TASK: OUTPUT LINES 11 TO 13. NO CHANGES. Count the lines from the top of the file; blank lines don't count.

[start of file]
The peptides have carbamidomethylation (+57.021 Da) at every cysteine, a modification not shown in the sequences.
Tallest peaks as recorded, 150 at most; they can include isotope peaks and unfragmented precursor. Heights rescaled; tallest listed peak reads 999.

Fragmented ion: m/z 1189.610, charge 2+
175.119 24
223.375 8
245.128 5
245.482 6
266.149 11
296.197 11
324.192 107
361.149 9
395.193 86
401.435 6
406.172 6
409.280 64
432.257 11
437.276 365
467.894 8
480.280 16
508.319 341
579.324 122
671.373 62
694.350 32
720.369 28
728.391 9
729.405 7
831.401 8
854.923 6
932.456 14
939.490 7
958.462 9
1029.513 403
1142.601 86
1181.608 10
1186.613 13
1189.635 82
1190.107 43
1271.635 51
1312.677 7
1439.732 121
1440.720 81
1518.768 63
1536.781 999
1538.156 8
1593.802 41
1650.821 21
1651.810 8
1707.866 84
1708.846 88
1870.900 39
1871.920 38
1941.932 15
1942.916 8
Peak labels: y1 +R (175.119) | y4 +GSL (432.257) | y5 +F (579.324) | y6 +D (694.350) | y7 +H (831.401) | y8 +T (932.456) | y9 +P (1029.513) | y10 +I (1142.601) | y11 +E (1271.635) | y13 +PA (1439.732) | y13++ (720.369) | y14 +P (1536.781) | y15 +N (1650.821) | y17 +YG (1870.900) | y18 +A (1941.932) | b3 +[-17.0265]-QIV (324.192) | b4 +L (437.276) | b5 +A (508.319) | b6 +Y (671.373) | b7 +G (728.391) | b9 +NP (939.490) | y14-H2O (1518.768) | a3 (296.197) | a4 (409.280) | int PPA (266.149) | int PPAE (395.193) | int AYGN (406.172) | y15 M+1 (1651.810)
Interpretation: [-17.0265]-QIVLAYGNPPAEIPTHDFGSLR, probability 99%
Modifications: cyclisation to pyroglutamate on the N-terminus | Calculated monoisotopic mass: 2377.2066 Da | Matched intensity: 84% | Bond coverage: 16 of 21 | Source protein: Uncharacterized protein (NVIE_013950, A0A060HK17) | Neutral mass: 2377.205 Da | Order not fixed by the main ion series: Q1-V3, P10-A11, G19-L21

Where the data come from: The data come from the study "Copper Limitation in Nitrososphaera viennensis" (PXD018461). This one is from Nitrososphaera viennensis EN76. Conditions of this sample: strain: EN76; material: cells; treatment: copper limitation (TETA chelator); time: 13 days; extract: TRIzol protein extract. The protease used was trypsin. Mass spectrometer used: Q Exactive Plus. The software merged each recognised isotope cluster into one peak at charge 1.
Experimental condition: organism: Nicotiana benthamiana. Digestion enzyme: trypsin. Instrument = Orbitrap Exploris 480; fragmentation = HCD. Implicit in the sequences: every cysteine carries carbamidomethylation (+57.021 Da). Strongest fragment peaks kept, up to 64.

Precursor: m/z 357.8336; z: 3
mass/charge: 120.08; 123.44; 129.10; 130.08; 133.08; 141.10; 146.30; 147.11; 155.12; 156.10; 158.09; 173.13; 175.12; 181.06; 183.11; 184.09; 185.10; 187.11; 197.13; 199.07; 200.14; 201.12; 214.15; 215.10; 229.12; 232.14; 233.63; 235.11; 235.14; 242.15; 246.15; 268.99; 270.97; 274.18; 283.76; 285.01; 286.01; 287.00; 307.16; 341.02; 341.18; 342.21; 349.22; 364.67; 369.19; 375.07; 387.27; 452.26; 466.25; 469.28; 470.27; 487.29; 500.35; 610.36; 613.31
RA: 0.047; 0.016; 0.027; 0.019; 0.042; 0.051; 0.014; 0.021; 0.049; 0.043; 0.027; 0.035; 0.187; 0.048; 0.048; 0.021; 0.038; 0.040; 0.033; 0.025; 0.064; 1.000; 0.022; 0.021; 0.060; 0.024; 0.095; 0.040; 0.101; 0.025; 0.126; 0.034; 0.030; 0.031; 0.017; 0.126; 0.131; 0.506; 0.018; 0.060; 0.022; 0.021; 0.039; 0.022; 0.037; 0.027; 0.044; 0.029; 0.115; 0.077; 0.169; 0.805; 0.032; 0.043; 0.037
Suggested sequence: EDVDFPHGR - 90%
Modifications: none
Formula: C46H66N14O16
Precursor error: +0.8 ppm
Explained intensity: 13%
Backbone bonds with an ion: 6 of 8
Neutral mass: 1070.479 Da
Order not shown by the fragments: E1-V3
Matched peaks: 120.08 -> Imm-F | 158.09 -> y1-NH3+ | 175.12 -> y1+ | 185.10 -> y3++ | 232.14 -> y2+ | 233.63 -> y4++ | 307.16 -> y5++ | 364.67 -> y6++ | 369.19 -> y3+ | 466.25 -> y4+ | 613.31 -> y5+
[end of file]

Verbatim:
361.149 9
395.193 86
401.435 6